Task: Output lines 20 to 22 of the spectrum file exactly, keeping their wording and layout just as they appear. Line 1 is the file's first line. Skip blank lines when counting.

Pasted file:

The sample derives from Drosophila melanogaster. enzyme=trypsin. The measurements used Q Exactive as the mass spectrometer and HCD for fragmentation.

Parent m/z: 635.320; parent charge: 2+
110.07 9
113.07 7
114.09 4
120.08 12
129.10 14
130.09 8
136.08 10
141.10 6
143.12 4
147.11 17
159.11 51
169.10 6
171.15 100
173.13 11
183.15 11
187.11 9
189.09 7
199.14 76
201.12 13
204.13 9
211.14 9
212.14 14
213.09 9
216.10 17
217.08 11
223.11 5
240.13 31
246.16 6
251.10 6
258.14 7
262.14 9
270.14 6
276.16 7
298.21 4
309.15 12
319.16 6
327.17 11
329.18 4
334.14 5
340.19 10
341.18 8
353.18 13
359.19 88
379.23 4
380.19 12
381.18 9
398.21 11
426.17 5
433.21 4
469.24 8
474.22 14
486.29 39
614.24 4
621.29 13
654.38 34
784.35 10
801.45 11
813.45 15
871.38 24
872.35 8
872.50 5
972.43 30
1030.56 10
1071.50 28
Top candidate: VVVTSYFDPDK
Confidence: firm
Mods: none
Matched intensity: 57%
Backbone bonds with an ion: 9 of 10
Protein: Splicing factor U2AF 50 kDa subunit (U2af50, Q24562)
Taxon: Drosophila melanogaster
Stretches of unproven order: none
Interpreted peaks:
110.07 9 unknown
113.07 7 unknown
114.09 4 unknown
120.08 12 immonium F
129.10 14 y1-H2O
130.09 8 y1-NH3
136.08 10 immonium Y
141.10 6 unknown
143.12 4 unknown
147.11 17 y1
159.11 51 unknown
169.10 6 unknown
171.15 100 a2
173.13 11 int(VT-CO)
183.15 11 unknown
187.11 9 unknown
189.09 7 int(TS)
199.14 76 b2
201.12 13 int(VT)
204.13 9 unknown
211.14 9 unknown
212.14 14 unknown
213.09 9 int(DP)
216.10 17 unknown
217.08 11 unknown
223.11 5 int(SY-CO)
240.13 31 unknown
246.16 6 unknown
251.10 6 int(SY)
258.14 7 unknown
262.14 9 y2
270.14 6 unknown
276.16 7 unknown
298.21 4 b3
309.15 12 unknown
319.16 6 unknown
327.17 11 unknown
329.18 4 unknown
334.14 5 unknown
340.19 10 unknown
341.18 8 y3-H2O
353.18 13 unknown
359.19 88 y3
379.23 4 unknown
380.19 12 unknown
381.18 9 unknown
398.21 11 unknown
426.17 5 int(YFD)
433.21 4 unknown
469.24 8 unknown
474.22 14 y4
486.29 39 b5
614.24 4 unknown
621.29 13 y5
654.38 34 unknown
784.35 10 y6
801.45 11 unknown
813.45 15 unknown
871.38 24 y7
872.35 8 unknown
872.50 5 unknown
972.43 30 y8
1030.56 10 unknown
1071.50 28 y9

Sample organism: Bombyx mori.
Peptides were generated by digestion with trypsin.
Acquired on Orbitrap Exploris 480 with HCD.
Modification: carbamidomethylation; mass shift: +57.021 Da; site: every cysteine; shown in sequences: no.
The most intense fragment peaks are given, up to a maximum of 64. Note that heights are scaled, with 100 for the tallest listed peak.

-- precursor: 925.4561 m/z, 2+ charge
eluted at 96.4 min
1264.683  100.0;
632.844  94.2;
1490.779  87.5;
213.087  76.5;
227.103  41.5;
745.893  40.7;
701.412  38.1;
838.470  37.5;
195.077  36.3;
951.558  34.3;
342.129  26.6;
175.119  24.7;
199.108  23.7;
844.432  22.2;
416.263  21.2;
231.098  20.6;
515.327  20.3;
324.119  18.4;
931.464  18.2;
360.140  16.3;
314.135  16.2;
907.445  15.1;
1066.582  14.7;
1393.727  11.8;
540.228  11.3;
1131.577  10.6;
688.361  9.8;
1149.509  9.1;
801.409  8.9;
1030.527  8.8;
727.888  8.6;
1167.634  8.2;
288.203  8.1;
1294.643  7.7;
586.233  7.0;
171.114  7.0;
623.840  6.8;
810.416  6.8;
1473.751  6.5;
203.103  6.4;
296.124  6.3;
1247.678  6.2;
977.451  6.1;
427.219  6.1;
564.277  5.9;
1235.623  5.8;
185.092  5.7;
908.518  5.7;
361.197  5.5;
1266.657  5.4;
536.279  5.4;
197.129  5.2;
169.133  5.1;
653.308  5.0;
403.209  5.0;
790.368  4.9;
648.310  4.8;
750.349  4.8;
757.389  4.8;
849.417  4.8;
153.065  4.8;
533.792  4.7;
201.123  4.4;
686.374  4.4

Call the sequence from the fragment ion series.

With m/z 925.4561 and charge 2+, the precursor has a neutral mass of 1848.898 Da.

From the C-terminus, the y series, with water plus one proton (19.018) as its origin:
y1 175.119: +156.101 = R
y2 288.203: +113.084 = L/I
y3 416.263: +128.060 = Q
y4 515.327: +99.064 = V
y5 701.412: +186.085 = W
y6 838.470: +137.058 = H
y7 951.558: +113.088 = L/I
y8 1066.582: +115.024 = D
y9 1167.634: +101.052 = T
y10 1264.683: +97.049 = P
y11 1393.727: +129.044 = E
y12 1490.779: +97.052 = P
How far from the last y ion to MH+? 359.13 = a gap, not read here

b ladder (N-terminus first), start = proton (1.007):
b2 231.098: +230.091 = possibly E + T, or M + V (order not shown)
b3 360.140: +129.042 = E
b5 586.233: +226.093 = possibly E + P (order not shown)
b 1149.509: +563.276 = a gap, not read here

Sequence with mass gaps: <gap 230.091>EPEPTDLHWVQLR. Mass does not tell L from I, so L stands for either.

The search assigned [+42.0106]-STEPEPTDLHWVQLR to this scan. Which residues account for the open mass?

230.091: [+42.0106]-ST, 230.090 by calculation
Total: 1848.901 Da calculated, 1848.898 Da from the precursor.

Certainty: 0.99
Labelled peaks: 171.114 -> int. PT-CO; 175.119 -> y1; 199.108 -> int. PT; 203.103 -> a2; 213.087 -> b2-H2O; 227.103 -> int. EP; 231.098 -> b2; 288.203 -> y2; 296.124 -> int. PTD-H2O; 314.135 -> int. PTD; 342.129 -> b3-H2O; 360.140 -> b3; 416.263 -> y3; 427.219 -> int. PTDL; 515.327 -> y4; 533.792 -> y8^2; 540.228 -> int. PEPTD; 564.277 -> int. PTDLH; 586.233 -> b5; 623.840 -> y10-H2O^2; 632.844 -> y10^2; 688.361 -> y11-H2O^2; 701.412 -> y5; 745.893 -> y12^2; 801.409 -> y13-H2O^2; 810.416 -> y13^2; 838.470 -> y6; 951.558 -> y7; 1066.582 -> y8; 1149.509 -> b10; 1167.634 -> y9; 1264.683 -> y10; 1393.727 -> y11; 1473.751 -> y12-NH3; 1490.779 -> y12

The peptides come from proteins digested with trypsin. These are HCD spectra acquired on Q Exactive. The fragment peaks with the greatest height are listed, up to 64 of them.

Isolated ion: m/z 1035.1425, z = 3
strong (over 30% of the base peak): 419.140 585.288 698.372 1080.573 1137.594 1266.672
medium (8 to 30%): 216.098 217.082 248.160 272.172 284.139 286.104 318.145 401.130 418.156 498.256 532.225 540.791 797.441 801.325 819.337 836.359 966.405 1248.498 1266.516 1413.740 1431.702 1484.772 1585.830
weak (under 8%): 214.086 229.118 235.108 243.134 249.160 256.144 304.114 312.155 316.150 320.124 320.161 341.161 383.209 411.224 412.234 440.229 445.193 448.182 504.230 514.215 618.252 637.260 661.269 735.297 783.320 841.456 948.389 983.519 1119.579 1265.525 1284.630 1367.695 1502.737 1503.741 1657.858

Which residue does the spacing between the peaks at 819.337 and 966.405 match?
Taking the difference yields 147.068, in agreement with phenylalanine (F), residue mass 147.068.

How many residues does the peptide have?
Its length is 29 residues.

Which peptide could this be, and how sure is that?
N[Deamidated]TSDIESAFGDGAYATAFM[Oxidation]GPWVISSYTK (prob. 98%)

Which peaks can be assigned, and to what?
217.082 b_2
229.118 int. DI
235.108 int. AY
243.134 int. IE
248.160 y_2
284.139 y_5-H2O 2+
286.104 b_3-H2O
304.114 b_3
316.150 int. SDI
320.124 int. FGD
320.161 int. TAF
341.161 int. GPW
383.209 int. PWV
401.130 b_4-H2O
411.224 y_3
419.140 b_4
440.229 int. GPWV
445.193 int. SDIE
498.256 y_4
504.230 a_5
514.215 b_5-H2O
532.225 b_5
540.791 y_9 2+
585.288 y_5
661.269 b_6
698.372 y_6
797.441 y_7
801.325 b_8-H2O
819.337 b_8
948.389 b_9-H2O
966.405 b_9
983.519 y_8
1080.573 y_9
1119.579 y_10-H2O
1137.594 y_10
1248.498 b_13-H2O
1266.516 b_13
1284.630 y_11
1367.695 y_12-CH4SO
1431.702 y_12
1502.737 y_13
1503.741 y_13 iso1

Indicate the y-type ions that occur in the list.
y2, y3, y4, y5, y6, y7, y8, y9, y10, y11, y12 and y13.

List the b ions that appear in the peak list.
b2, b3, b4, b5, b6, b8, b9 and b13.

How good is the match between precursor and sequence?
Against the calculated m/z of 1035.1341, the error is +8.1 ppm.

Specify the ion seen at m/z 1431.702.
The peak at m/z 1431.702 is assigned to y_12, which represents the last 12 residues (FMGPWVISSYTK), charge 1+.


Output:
199.14 76
201.12 13
204.13 9